One of the most common knee injuries is a torn meniscus. The meniscus is a c-shaped disc that cushions and stabilizes the bones of the knee. There are two menisci lying opposite each other on the inside and the outside of the joint. Tears can be caused by a number of issues, and are more likely as we age. Meniscus tears range from a minor, short-term inconvenience to a serious injury that requires significant recuperation and physical therapy or even surgery.
Causes of Injury
A meniscus tear often results from sudden trauma during heavy work or sporting activities. Frequently, this condition arises with rapid twisting of the knee when the foot is planted and the lower leg resists twisting motion. Tears can also occur during heavy lifting or at any time when the knee is bent and under strain.
Symptoms are dependent on the location and severity of the tear and also on any other damage that may occur. In many cases meniscus tears are accompanied by injury to other components of the knee such as the medial collateral ligaments or MCL. When a meniscus tear is minor, pain is usually minimal with light swelling and minimal reduction to range of motion. These symptoms normally subside within a couple of days though pain and swelling are likely to recur with bending and twisting of the knee.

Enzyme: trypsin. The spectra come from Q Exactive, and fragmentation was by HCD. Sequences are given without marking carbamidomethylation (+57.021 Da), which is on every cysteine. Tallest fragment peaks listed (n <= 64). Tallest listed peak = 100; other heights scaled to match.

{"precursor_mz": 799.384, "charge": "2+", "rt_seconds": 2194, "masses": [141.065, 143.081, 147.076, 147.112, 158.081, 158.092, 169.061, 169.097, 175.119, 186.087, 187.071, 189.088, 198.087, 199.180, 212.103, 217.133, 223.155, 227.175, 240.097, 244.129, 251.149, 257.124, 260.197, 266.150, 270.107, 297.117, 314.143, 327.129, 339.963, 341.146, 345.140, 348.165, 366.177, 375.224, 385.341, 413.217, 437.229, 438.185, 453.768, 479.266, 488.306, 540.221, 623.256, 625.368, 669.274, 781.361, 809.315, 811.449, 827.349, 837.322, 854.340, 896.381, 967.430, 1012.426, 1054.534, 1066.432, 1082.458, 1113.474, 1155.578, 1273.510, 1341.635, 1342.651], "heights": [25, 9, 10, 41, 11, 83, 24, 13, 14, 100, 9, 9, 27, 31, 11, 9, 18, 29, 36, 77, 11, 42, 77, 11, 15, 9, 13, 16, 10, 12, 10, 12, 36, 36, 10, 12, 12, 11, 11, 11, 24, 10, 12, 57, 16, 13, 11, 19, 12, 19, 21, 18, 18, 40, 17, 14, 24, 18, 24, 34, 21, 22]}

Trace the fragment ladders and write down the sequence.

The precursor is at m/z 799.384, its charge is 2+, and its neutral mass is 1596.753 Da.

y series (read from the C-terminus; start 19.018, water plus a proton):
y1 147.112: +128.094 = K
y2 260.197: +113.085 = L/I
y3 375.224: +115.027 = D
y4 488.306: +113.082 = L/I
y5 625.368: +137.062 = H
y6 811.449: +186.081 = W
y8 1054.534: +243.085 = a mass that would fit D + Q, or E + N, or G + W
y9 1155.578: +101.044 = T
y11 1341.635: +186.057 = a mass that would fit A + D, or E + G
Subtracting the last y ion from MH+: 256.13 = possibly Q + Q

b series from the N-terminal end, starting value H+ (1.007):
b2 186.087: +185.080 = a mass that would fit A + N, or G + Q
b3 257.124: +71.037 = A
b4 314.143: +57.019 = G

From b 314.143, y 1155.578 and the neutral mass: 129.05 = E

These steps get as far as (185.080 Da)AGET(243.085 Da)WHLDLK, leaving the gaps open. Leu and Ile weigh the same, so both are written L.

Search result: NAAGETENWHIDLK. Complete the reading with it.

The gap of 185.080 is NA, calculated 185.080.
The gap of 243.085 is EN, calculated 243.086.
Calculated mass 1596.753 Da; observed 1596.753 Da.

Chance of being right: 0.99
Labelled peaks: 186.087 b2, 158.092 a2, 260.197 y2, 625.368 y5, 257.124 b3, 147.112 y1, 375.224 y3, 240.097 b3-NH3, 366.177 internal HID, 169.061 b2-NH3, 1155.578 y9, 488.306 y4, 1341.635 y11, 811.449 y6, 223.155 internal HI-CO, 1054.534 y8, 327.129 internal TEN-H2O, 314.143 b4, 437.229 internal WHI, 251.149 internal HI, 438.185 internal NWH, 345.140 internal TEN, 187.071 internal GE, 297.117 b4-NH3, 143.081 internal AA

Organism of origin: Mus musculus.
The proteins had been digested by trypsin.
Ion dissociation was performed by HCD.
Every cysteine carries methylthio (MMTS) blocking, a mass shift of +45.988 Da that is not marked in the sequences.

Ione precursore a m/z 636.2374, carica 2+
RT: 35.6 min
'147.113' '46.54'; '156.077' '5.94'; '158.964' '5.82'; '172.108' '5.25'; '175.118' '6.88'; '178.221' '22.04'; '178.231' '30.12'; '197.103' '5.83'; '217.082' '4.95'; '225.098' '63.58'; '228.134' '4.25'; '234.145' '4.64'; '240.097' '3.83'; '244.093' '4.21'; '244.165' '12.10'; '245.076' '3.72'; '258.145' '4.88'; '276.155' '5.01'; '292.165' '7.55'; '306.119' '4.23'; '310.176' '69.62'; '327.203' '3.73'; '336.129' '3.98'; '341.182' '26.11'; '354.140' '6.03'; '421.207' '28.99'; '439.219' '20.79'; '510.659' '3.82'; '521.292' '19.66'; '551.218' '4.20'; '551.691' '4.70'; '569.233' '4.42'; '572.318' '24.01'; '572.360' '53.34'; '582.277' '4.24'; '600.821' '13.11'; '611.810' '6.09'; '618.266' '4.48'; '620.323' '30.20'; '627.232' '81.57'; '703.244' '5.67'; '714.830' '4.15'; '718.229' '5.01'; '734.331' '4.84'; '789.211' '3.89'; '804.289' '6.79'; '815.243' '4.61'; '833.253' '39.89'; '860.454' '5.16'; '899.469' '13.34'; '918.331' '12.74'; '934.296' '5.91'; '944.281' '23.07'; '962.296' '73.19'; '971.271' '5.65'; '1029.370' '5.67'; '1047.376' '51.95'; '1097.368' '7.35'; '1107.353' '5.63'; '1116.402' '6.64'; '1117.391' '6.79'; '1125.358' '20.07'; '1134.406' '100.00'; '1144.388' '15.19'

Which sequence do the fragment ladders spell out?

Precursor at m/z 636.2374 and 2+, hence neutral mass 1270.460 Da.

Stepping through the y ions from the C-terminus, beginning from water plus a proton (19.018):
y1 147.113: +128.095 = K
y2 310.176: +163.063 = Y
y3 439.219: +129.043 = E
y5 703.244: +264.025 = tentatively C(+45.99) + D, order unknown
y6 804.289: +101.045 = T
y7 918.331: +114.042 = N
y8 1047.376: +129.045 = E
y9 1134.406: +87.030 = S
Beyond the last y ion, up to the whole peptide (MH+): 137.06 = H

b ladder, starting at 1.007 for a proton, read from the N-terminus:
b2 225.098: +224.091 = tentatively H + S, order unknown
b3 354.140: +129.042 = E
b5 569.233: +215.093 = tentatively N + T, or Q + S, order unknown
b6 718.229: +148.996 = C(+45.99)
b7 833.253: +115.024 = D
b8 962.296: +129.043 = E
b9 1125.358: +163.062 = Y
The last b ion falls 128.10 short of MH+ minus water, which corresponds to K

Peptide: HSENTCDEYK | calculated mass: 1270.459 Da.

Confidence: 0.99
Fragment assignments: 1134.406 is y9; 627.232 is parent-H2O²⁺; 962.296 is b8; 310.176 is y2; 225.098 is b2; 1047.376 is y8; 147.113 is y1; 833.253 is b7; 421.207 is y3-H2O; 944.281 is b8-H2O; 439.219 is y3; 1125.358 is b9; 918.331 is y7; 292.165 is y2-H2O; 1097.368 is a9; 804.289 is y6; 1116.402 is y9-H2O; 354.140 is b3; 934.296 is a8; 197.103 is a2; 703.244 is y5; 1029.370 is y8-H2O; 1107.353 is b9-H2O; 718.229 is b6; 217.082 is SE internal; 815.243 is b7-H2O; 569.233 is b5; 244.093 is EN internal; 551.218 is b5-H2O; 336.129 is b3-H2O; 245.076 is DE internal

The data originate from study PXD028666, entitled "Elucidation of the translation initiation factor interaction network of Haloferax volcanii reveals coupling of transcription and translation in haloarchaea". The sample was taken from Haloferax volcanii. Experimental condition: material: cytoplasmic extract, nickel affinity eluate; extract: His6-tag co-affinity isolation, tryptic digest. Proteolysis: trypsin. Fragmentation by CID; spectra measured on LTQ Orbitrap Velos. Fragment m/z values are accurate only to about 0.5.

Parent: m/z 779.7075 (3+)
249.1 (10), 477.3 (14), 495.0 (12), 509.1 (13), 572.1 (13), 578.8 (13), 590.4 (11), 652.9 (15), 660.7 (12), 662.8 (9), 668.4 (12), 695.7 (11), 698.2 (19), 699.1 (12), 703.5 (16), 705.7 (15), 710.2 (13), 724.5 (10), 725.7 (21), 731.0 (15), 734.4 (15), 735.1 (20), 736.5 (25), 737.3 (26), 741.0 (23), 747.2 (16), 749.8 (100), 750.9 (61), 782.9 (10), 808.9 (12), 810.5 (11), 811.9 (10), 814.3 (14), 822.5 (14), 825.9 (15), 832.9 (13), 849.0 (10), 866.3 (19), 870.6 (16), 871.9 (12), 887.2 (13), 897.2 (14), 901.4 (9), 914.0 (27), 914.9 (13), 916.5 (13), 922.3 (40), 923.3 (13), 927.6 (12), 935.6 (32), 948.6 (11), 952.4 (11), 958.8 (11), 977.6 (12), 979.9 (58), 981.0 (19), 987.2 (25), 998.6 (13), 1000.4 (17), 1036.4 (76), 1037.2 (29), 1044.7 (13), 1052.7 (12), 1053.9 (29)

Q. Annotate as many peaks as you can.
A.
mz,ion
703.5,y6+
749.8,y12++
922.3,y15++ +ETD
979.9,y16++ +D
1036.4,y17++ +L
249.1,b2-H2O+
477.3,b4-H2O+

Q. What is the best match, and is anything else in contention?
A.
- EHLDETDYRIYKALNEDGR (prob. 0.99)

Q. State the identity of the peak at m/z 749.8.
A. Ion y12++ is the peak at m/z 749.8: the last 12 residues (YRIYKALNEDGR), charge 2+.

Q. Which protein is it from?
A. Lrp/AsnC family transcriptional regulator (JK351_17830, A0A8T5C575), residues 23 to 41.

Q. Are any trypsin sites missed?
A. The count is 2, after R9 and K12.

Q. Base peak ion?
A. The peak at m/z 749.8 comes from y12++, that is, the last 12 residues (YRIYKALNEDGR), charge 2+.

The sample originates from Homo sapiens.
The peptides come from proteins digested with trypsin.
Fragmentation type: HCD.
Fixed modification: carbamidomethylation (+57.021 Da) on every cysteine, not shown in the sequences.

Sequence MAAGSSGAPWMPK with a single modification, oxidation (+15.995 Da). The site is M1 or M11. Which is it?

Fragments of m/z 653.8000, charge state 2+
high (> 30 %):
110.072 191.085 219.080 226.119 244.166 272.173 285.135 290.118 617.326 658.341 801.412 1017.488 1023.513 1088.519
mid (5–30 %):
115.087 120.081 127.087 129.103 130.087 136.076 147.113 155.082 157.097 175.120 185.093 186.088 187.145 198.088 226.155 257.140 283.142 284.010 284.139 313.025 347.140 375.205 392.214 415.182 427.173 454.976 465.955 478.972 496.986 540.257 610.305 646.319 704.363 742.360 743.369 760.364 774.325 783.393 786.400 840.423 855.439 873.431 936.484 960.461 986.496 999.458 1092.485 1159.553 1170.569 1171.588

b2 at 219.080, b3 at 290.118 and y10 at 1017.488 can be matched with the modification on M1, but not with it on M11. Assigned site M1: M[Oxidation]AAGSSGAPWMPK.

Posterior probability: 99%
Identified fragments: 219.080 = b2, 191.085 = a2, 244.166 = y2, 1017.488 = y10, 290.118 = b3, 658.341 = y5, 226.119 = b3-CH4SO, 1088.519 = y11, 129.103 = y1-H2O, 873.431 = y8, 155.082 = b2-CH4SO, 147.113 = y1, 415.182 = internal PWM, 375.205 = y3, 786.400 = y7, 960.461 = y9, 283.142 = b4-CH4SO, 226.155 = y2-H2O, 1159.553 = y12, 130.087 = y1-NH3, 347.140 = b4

With a moderate or severe tear, symptoms are similar but exacerbated.
Swelling, pain and stiffness in the joint increase with the severity and location of the tear, and in the acute cases you may be unable to walk without severe pain. In the worst cases, portions of the torn meniscus can enter the joint space causing the knee to grind, pop or lock in place.
Rest, ice packs and compression can alleviate symptoms and allow the meniscus to heal for minor tears. More severe tears may require arthroscopic or more invasive surgery. In the most severe cases a meniscus may have to be removed, but physicians use this as a last case scenario as sometimes it can lead to arthritis. Typically, a period of physical therapy will be useful to restore strength and range of motion, and the length of therapy depends on the severity and nature of the injury.
Chicago Mencius Treatment
If you are suffering from knee pain in the Chicagoland area, contact an IBJI physician for treatment options.
*The blog is for general information and educational purposes only regarding musculoskeletal conditions. The information provided does not constitute the practice of medicine or other healthcare professional services, including the giving of medical advice, and no doctor-patient relationship is formed. Readers with musculoskeletal conditions should seek the advice of their healthcare professionals without delay for any condition they have. The use of the information is at the reader’s own risk. The content is not intended to replace diagnosis, treatment or medical advice from your treating healthcare professional.